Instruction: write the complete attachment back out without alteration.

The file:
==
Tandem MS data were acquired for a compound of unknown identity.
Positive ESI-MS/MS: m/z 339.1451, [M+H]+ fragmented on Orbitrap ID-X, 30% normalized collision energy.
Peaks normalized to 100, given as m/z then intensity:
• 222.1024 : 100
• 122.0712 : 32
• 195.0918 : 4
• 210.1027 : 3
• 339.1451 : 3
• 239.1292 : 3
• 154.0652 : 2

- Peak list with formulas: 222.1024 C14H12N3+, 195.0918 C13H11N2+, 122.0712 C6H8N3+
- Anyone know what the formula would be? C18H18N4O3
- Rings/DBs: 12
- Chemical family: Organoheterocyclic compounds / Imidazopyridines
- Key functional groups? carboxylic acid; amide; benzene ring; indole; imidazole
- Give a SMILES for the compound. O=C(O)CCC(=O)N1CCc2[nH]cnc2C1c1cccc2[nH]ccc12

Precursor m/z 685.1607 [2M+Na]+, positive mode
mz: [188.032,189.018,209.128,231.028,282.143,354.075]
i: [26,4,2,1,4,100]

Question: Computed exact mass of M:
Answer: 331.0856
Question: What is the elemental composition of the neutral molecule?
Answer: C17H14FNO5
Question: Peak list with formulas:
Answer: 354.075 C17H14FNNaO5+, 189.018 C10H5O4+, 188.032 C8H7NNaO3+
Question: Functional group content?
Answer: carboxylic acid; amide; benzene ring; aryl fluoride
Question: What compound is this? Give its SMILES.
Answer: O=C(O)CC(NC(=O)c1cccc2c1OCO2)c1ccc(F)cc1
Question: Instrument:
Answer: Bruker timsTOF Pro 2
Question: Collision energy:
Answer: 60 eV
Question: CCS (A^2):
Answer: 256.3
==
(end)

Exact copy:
Tandem MS data were acquired for a compound of unknown identity.
Positive ESI-MS/MS: m/z 339.1451, [M+H]+ fragmented on Orbitrap ID-X, 30% normalized collision energy.
Peaks normalized to 100, given as m/z then intensity:
• 222.1024 : 100
• 122.0712 : 32
• 195.0918 : 4
• 210.1027 : 3
• 339.1451 : 3
• 239.1292 : 3
• 154.0652 : 2

- Peak list with formulas: 222.1024 C14H12N3+, 195.0918 C13H11N2+, 122.0712 C6H8N3+
- Anyone know what the formula would be? C18H18N4O3
- Rings/DBs: 12
- Chemical family: Organoheterocyclic compounds / Imidazopyridines
- Key functional groups? carboxylic acid; amide; benzene ring; indole; imidazole
- Give a SMILES for the compound. O=C(O)CCC(=O)N1CCc2[nH]cnc2C1c1cccc2[nH]ccc12

Precursor m/z 685.1607 [2M+Na]+, positive mode
mz: [188.032,189.018,209.128,231.028,282.143,354.075]
i: [26,4,2,1,4,100]

Question: Computed exact mass of M:
Answer: 331.0856
Question: What is the elemental composition of the neutral molecule?
Answer: C17H14FNO5
Question: Peak list with formulas:
Answer: 354.075 C17H14FNNaO5+, 189.018 C10H5O4+, 188.032 C8H7NNaO3+
Question: Functional group content?
Answer: carboxylic acid; amide; benzene ring; aryl fluoride
Question: What compound is this? Give its SMILES.
Answer: O=C(O)CC(NC(=O)c1cccc2c1OCO2)c1ccc(F)cc1
Question: Instrument:
Answer: Bruker timsTOF Pro 2
Question: Collision energy:
Answer: 60 eV
Question: CCS (A^2):
Answer: 256.3